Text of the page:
The market isn’t high-flying enough to call it a frenzy – and buyers are passing on anything that looks like a project. Doing improvements before going on the market is the best way to go:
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At least somebody is doing something – hat tip to swm:
Stop me if this sounds familiar: You scour MLS for the semi that will rescue you from a life in a high-rise. Mortgage pre-approval in place, you bid well above asking, because you live in Toronto and that’s how it works. The selling agent comes back and says there’s another stronger bid, and couldn’t you do a bit more? You swallow hard and cough up another $10,000, sealing the deal, and only later wondering if there really was a competing offer in the first place.
It’s tough to know how often this happens, but with interest rates still rock-bottom and bidding wars turning post-war bungalows into million-dollar properties, the Ontario government is bringing in new rules to crack down on unethical real estate agents that try to pump up housing prices with “phantom” offers.
The month of March is wrapping up next week, and we’re heading into the Easter/Spring Break period. Local buyers who might take some time off will be offset by the out-of-towners coming in for a look.
The market seems very balanced currently, and our ‘market health’ gauge is supportive.
Historically, we’ve called it a healthy market when Active Listings-to-Pendings have been at a 2:1 ratio, and here’s the count today in North SD County’s coastal region:
Ratio = 1:78:1
It’s the lower end of the market that is really hot. Of the 440 pendings, 71% of them are listed under $1,500,000.
Only 37% of the actives are priced under $1,500,000!
While there has been a steady flow of new pendings, I haven’t seen many that were a surprise. I think buyers are being patient, and are hoping that there will be better offerings later – much like sellers are hoping there will be higher-payers later.
Mortgage rates are holding steady too, which means April could be the month that those buyers and sellers who are in tip-toe mode come closer together!
Remember last time? When you don’t have mortgage underwriters being strict with the money, you are entering bubble territory:
Chicago-based Ben Walhood used to sell brain surgery equipment; on the side, he flipped a few houses.
“When I had the W2 and a good income, getting a mortgage was relatively straightforward,” he said.
But when the flipping profits grew, Walhood, 33, decided to go into it full time. Without the sales job, though, he had no W2, and that’s when the money dried up. “At that point it was essentially impossible to get funding from the big banks,” he said.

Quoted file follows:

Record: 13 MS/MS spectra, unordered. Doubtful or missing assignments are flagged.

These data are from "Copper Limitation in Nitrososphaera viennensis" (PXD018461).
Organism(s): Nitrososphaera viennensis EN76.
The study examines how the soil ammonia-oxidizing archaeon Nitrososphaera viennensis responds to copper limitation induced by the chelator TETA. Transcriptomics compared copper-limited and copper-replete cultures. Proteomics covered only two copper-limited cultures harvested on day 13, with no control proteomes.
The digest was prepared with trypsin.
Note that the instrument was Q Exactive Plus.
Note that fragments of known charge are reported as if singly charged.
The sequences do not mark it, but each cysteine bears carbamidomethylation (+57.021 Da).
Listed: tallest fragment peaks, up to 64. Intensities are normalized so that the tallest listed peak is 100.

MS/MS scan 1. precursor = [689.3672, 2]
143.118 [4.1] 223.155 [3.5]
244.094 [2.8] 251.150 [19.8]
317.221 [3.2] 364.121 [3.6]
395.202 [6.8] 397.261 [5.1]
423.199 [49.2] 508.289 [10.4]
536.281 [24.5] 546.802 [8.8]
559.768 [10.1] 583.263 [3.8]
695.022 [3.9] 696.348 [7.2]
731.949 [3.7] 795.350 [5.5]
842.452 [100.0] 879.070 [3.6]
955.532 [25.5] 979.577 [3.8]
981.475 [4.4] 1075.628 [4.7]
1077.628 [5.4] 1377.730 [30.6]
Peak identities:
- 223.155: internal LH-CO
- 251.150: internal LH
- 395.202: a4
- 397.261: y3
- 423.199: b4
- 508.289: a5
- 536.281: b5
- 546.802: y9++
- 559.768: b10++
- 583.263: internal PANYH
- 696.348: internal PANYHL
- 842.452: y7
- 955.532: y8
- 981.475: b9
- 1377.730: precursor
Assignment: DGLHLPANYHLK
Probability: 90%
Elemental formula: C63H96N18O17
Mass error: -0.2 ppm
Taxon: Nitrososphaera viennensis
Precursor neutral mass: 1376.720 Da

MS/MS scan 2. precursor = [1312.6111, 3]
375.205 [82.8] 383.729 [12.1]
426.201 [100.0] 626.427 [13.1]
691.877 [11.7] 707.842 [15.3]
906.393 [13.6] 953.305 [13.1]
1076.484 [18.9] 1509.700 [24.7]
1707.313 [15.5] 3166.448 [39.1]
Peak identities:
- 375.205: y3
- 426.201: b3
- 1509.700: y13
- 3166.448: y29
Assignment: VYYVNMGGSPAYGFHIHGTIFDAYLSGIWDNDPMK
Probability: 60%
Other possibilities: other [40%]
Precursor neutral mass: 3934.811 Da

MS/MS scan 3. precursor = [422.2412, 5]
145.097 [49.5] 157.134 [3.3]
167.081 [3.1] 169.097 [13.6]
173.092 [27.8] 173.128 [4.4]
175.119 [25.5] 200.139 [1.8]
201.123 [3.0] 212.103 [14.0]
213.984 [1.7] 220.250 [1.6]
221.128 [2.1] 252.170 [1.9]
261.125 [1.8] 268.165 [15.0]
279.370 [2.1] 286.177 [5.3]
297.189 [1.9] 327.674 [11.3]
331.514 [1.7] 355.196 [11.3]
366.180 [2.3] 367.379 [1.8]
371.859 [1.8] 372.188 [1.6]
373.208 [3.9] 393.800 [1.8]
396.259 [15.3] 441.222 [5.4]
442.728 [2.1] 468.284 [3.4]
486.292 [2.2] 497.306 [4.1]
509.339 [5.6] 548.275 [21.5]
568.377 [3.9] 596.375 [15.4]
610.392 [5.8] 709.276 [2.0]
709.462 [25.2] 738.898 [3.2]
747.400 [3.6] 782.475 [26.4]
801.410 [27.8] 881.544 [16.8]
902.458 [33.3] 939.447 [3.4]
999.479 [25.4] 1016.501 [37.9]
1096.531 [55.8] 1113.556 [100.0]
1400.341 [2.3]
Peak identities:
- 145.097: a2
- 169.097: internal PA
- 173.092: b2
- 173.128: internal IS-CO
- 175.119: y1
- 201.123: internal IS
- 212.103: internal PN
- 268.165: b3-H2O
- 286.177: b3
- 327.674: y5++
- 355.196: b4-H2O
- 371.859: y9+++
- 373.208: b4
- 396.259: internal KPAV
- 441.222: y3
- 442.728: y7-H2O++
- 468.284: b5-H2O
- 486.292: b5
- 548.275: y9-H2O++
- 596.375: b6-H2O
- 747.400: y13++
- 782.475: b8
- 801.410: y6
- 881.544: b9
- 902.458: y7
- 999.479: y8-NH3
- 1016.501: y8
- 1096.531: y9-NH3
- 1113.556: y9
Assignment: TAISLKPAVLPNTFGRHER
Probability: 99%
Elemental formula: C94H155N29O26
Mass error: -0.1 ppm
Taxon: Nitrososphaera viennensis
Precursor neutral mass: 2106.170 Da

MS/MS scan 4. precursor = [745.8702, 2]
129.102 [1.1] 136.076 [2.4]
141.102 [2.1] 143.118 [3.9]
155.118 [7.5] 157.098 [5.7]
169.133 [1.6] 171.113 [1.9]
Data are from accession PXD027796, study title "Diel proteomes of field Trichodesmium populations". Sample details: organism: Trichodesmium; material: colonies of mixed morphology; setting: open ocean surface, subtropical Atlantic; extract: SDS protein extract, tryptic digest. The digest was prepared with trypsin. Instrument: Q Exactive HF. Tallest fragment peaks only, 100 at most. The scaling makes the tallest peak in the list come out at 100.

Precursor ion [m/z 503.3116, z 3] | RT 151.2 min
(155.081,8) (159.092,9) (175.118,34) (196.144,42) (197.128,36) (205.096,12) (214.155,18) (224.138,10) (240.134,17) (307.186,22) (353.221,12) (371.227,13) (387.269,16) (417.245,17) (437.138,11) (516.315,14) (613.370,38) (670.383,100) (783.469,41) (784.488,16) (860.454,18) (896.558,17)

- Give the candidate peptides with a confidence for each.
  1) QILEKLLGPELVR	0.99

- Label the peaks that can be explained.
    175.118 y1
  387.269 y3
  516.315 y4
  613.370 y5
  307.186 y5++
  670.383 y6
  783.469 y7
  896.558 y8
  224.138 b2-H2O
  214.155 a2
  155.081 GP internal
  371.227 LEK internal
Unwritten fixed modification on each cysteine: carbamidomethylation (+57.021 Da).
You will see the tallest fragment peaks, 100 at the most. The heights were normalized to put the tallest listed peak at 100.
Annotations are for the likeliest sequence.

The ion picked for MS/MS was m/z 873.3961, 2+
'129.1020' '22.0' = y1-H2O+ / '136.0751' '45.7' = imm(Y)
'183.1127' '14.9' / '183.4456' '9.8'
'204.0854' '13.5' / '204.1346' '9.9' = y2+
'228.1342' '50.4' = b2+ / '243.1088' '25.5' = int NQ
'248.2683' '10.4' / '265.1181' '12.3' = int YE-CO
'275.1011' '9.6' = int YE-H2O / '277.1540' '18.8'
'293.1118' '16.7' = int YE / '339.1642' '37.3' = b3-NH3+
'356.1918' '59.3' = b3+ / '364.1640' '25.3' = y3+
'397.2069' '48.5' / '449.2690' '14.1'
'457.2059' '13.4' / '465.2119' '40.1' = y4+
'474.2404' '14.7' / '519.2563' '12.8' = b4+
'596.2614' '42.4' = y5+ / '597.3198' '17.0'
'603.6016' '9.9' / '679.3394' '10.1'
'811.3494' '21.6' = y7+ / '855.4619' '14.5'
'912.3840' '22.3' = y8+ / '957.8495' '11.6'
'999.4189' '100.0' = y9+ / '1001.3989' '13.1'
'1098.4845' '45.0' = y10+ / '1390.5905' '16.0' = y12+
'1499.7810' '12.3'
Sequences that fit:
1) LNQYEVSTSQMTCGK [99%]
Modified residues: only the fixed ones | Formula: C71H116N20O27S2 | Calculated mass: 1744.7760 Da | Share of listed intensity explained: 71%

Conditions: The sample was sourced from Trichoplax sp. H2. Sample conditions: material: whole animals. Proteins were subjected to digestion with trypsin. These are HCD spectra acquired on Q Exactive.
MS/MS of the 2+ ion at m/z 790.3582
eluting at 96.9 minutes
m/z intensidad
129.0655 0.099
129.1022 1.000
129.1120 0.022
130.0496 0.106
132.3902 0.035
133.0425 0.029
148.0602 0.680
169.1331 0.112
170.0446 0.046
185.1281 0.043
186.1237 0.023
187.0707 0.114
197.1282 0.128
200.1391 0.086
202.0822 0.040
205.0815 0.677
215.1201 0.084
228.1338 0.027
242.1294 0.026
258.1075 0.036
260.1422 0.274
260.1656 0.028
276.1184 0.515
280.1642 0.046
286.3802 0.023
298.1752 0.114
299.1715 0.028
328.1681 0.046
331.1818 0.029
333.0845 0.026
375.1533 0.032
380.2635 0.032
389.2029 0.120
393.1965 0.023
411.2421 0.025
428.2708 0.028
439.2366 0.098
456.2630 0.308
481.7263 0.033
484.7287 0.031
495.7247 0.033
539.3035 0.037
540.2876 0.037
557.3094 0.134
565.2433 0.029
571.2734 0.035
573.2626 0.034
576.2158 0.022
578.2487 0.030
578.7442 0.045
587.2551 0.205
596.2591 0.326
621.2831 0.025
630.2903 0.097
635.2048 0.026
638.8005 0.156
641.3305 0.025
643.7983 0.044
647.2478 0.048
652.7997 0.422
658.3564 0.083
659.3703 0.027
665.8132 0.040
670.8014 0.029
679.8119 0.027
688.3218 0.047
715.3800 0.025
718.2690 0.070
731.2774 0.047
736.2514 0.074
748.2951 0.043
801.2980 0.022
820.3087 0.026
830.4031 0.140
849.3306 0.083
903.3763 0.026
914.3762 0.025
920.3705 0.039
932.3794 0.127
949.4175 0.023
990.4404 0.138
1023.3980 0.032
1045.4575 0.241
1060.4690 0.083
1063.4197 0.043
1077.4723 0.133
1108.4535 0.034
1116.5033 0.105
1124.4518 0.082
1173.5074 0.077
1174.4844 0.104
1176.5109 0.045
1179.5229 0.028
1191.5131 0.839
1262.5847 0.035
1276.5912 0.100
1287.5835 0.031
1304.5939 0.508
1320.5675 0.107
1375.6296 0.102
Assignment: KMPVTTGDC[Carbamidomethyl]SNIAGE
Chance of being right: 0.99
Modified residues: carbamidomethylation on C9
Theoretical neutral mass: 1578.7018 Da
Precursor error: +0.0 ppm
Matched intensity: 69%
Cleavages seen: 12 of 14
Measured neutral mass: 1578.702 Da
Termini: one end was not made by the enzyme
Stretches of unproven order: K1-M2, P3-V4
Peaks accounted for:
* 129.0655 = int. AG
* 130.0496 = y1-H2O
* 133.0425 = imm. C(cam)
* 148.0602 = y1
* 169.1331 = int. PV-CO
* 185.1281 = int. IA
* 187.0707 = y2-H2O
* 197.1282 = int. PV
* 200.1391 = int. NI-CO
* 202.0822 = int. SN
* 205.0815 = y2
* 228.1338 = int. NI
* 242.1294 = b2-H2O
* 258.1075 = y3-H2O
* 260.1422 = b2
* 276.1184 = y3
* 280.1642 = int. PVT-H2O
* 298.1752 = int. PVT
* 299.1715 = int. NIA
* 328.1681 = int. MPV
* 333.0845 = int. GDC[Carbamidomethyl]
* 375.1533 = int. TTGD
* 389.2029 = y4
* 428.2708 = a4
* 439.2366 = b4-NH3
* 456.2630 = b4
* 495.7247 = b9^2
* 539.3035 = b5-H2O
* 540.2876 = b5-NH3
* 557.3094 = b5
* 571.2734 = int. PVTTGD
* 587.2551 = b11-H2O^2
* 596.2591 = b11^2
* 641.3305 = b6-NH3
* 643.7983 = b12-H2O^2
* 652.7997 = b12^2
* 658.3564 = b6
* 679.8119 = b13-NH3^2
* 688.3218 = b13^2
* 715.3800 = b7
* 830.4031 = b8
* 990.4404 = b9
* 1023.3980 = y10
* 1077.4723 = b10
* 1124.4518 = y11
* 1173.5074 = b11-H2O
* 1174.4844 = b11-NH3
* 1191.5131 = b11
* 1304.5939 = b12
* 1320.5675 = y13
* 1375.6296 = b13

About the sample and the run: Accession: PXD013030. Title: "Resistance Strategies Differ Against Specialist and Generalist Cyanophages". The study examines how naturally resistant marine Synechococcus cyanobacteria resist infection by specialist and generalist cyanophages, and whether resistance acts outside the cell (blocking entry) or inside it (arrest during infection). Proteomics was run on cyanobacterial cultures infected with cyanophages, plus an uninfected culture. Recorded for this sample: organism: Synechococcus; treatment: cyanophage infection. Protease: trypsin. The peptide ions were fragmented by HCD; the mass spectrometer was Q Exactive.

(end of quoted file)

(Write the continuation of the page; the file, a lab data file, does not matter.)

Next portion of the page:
Walhood turned to San-Francisco-based RealtyShares, one of a growing breed of crowdfunding platforms. Essentially, it is an online marketplace for real estate investing, where individual investors can open a free account and access investments in properties across the country. They need a minimum of $5,000 to invest and must be accredited, which includes either an annual income exceeding $200,000 or a net worth of over $1 million.
Walhood would get his property purchases funded by this “crowd” of investors, who would lend him the money. As with a mortgage, he pays interest on the loan, and the investors get about a 9 percent return. Once each property is sold, the loan and the investors are paid off.
“This gap has been left by banks that now crowdfunding platforms, like RealtyShares, are able to fill,” said Nav Athwal, CEO of RealtyShares. “They are able to provide quicker, more efficient capital that helps meet the needs of these investors who are looking for speed of execution and the ability to be flexible with their terms as well as with the underwriting standards. Banks just aren’t meeting that need.”
Four blog posts in one day:
Have you seen or heard the realtor.com ads?
I heard this 30-second ad on sports-talk radio and thought it was standard fare:
Then I saw this ad today on the C.A.R. website:
This claim is from the National Association of REALTORS®, Profile of Home Buyers & Sellers, Addendum Questions, 2014, so I guess they can say it’s legit.
But isn’t it too early for realtor.com to be saying they are better than Zillow at anything? It could be a regional thing, but I never hear any consumers talking about using realtor.com, so to me it all sounds far-fetched.
Meanwhile, Zillow is crushing it with their TV ads, and probably pulling ahead:
Realtor.com needs to be producing better advertising than Zillow if they think they are going to catch up.